From the stackoverflow blog, Question [Closed]… and it’s probably best that way:

When Joel & Jeff first sat around the campfire and dreamed up Stack Overflow, they did so with an insight in mind: They weren’t going to just create a forum where a user can receive an answer. SO (and later, SE) would be a platform to encourage intelligent, invested answers deserving of links across the Internet and useful for generations to come.

Too local? Take it to Yelp. Too easy? Take it to Google. Too subjective? Take it to Quora. Too fun? Take it to Facebook.

Note in particular, the objective wasn't to create a forum where people can ask really dumb questions that get asked constantly so that SE can get a lot of traffic from Google. Rather, it was to get a lot of traffic from Google for things which weren't already answerable there.

Sure, there are a lot of stupid questions one can ask Google, and the first result is SE. Usually those questions are closed. For example, Google "ruby read file" and you get How can I read a file with Ruby? [closed]. Sure, it has about 60000 views. Does it make the internet a better place? No. The real answer I want (even if I don't know it), the relevant API documentation, is the sixth result.

Besides polluting the internet, SE sites that are all Google fodder are no fun. If I wanted to read Google fodder all day, I'm sure there's some newfangled web 2.0 thing that will notify me of all the new crap Google turns up for any given phrase. What does asking easily Googled questions on SE accomplish?

  1. more advertising revenue for Joel & Jeff
  2. reputation injections for crackoverflow junkies

As great as it is that some people make money from this site, I really don't care. And if the highlight of your day is answering a really dumb question so you can get a lot of reputation, get a life. I'd much rather spend my time reading, asking, and answering intelligent questions that I haven't heard 1000 times before.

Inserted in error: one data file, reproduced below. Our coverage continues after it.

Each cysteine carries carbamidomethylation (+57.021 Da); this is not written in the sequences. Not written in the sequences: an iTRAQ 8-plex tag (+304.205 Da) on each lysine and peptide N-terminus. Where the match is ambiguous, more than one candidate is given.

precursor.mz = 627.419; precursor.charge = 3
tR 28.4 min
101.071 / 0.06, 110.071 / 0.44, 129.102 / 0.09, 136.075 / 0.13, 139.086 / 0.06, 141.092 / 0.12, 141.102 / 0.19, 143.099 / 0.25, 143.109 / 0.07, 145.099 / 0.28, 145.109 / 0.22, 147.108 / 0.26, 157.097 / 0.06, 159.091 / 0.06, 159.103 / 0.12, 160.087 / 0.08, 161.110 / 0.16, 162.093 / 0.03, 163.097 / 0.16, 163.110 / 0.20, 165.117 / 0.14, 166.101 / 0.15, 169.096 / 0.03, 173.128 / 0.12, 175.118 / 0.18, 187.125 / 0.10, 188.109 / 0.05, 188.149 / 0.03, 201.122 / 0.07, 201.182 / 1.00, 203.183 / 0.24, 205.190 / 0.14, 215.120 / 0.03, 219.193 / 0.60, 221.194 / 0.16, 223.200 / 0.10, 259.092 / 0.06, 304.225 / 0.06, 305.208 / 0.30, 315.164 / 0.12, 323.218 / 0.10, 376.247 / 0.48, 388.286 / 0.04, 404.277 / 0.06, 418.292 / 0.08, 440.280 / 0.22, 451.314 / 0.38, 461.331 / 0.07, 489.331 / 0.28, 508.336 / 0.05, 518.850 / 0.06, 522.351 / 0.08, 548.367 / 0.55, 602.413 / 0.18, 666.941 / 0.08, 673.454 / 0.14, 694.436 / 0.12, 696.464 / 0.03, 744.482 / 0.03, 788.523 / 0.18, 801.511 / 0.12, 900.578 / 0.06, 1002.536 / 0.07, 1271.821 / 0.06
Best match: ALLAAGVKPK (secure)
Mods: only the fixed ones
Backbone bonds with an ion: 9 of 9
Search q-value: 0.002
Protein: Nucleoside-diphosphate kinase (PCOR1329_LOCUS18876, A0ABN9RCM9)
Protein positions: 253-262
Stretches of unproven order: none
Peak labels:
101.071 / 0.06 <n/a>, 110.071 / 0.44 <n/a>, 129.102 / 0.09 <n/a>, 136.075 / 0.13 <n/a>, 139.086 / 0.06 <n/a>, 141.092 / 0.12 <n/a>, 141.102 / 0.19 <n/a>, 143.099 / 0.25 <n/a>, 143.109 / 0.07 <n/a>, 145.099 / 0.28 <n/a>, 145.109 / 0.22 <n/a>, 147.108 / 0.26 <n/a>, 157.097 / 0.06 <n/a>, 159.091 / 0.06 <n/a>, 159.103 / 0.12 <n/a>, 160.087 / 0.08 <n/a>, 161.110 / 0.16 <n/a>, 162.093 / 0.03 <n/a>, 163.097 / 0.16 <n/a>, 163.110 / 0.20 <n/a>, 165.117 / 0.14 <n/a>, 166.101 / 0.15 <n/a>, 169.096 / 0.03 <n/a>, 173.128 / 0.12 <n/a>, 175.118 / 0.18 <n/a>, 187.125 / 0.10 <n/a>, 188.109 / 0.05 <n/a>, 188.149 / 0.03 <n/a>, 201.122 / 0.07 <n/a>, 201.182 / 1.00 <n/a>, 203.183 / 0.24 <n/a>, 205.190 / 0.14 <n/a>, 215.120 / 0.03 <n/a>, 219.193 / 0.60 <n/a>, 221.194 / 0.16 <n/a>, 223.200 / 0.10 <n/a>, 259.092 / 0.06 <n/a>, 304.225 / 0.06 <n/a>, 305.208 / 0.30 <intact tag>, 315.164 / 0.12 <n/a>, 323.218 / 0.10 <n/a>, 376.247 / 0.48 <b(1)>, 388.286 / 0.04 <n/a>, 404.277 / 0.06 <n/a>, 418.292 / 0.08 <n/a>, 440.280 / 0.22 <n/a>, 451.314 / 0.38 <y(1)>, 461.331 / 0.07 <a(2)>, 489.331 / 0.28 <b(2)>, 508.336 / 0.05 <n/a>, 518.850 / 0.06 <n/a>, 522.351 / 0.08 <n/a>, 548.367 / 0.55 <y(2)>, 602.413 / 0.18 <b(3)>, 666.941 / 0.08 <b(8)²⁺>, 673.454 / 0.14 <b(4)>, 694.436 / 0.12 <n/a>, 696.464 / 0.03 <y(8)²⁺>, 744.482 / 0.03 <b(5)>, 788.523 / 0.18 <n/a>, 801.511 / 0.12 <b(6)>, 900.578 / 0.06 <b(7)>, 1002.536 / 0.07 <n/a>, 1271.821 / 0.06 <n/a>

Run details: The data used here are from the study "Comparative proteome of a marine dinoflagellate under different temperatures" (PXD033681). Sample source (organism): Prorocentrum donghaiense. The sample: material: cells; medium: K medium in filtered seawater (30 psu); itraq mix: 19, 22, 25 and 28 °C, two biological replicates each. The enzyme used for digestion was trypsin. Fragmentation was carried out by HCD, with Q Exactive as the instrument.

1
source | link

From the stackoverflow blog, Question [Closed]… and it’s probably best that way:

When Joel & Jeff first sat around the campfire and dreamed up Stack Overflow, they did so with an insight in mind: They weren’t going to just create a forum where a user can receive an answer. SO (and later, SE) would be a platform to encourage intelligent, invested answers deserving of links across the Internet and useful for generations to come.

Too local? Take it to Yelp. Too easy? Take it to Google. Too subjective? Take it to Quora. Too fun? Take it to Facebook.

Note in particular, the objective wasn't to create a forum where people can ask really dumb questions that get asked constantly so that SE can get a lot of traffic from Google. Rather, it was to get a lot of traffic from Google for things which weren't already answerable there.

Sure, there are a lot of stupid questions one can ask Google, and the first result is SE. Usually those questions are closed. For example, Google "ruby read file" and you get How can I read a file with Ruby? [closed]. Sure, it has about 60000 views. Does it make the internet a better place? No. The real answer I want (even if I don't know it), the relevant API documentation, is the sixth result.

Besides polluting the internet, SE sites that are all Google fodder are no fun. If I wanted to read Google fodder all day, I'm sure there's some newfangled web 2.0 thing that will notify me of all the new crap Google turns up for any given phrase. What does asking easily Googled questions on SE accomplish?

  1. more advertising revenue for Joel & Jeff
  2. reputation injections for crackoverflow junkies

As great as it is that some people make money from this site, I really don't care. And if the highlight of your day is answering a really dumb question so you can get a lot of reputation, get a life. I'd much rather spend my time reading, asking, and answering intelligent questions that I haven't heard 1000 times before.